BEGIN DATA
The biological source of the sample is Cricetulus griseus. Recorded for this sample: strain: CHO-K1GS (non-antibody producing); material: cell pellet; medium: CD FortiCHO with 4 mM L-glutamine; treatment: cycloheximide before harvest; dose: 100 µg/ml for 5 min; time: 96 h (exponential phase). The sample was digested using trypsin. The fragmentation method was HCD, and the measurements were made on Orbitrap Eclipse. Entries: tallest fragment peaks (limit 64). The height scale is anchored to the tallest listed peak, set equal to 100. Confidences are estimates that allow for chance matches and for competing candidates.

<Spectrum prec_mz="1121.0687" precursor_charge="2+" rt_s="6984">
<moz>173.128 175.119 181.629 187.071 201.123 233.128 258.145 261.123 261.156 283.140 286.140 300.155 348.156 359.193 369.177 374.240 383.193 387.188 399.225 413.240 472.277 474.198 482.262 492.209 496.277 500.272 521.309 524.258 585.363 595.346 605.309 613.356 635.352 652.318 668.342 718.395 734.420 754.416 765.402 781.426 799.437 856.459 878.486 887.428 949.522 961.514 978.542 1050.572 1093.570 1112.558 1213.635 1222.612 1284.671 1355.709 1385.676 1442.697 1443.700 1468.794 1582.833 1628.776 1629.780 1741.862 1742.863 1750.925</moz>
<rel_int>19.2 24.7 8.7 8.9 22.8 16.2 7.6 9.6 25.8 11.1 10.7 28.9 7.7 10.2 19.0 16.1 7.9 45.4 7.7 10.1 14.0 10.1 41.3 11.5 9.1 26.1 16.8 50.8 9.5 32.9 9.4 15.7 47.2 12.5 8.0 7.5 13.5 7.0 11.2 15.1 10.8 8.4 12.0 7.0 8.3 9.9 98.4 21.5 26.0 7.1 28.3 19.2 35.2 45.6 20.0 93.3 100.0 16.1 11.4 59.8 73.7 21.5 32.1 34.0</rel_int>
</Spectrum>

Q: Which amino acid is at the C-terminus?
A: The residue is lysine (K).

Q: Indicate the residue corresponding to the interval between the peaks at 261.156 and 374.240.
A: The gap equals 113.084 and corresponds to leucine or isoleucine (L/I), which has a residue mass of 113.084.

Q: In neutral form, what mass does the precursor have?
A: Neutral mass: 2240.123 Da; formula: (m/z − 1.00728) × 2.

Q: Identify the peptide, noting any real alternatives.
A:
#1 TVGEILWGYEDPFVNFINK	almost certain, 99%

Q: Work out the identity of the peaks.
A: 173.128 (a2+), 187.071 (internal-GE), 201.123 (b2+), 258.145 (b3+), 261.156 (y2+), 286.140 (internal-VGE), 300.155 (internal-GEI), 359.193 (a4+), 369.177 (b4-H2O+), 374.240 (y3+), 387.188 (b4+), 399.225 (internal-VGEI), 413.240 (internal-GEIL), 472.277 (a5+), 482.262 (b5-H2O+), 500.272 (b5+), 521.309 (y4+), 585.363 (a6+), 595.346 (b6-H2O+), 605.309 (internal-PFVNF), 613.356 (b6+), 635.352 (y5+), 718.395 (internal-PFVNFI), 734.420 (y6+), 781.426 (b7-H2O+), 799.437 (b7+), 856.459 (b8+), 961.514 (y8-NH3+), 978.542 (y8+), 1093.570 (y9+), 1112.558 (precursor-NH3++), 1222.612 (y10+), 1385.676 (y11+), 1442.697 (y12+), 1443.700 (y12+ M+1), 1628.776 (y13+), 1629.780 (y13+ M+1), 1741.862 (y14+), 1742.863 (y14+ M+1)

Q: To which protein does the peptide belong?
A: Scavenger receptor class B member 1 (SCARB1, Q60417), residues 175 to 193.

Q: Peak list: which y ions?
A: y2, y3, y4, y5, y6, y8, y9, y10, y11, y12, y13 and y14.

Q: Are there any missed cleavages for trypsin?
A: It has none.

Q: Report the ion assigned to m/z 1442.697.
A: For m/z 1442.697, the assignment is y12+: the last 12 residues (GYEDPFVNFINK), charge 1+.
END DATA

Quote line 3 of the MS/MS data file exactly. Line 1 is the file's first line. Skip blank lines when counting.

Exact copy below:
<moz>173.128 175.119 181.629 187.071 201.123 233.128 258.145 261.123 261.156 283.140 286.140 300.155 348.156 359.193 369.177 374.240 383.193 387.188 399.225 413.240 472.277 474.198 482.262 492.209 496.277 500.272 521.309 524.258 585.363 595.346 605.309 613.356 635.352 652.318 668.342 718.395 734.420 754.416 765.402 781.426 799.437 856.459 878.486 887.428 949.522 961.514 978.542 1050.572 1093.570 1112.558 1213.635 1222.612 1284.671 1355.709 1385.676 1442.697 1443.700 1468.794 1582.833 1628.776 1629.780 1741.862 1742.863 1750.925</moz>